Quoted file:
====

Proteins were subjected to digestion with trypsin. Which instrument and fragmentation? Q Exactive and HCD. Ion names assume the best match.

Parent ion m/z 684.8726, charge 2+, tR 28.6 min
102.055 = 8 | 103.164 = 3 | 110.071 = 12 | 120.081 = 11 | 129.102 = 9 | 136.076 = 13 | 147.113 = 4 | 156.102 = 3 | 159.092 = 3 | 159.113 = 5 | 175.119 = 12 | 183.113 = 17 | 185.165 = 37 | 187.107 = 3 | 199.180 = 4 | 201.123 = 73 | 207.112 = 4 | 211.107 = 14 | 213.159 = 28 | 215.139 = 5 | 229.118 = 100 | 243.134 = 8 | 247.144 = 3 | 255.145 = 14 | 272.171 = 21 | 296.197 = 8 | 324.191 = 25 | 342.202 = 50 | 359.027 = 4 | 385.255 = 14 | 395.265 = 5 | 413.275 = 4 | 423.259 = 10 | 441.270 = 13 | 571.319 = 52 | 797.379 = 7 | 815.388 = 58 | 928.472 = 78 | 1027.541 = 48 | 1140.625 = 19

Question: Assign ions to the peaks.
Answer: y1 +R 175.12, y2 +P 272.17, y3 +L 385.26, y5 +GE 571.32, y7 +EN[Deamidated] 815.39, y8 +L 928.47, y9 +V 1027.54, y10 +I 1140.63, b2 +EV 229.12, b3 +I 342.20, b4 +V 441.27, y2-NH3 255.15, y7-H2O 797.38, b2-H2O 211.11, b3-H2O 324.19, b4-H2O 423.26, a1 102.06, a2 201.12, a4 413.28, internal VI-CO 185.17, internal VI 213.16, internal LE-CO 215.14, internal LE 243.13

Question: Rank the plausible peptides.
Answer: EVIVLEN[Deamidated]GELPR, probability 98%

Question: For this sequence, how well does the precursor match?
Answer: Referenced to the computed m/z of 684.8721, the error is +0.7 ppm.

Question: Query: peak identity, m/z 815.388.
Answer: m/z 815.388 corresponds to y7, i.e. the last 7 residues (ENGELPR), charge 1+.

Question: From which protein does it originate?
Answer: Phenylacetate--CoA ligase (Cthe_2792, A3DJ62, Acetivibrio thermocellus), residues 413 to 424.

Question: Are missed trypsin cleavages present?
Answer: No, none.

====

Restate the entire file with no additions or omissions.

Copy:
Proteins were subjected to digestion with trypsin. Which instrument and fragmentation? Q Exactive and HCD. Ion names assume the best match.

Parent ion m/z 684.8726, charge 2+, tR 28.6 min
102.055 = 8 | 103.164 = 3 | 110.071 = 12 | 120.081 = 11 | 129.102 = 9 | 136.076 = 13 | 147.113 = 4 | 156.102 = 3 | 159.092 = 3 | 159.113 = 5 | 175.119 = 12 | 183.113 = 17 | 185.165 = 37 | 187.107 = 3 | 199.180 = 4 | 201.123 = 73 | 207.112 = 4 | 211.107 = 14 | 213.159 = 28 | 215.139 = 5 | 229.118 = 100 | 243.134 = 8 | 247.144 = 3 | 255.145 = 14 | 272.171 = 21 | 296.197 = 8 | 324.191 = 25 | 342.202 = 50 | 359.027 = 4 | 385.255 = 14 | 395.265 = 5 | 413.275 = 4 | 423.259 = 10 | 441.270 = 13 | 571.319 = 52 | 797.379 = 7 | 815.388 = 58 | 928.472 = 78 | 1027.541 = 48 | 1140.625 = 19

Question: Assign ions to the peaks.
Answer: y1 +R 175.12, y2 +P 272.17, y3 +L 385.26, y5 +GE 571.32, y7 +EN[Deamidated] 815.39, y8 +L 928.47, y9 +V 1027.54, y10 +I 1140.63, b2 +EV 229.12, b3 +I 342.20, b4 +V 441.27, y2-NH3 255.15, y7-H2O 797.38, b2-H2O 211.11, b3-H2O 324.19, b4-H2O 423.26, a1 102.06, a2 201.12, a4 413.28, internal VI-CO 185.17, internal VI 213.16, internal LE-CO 215.14, internal LE 243.13

Question: Rank the plausible peptides.
Answer: EVIVLEN[Deamidated]GELPR, probability 98%

Question: For this sequence, how well does the precursor match?
Answer: Referenced to the computed m/z of 684.8721, the error is +0.7 ppm.

Question: Query: peak identity, m/z 815.388.
Answer: m/z 815.388 corresponds to y7, i.e. the last 7 residues (ENGELPR), charge 1+.

Question: From which protein does it originate?
Answer: Phenylacetate--CoA ligase (Cthe_2792, A3DJ62, Acetivibrio thermocellus), residues 413 to 424.

Question: Are missed trypsin cleavages present?
Answer: No, none.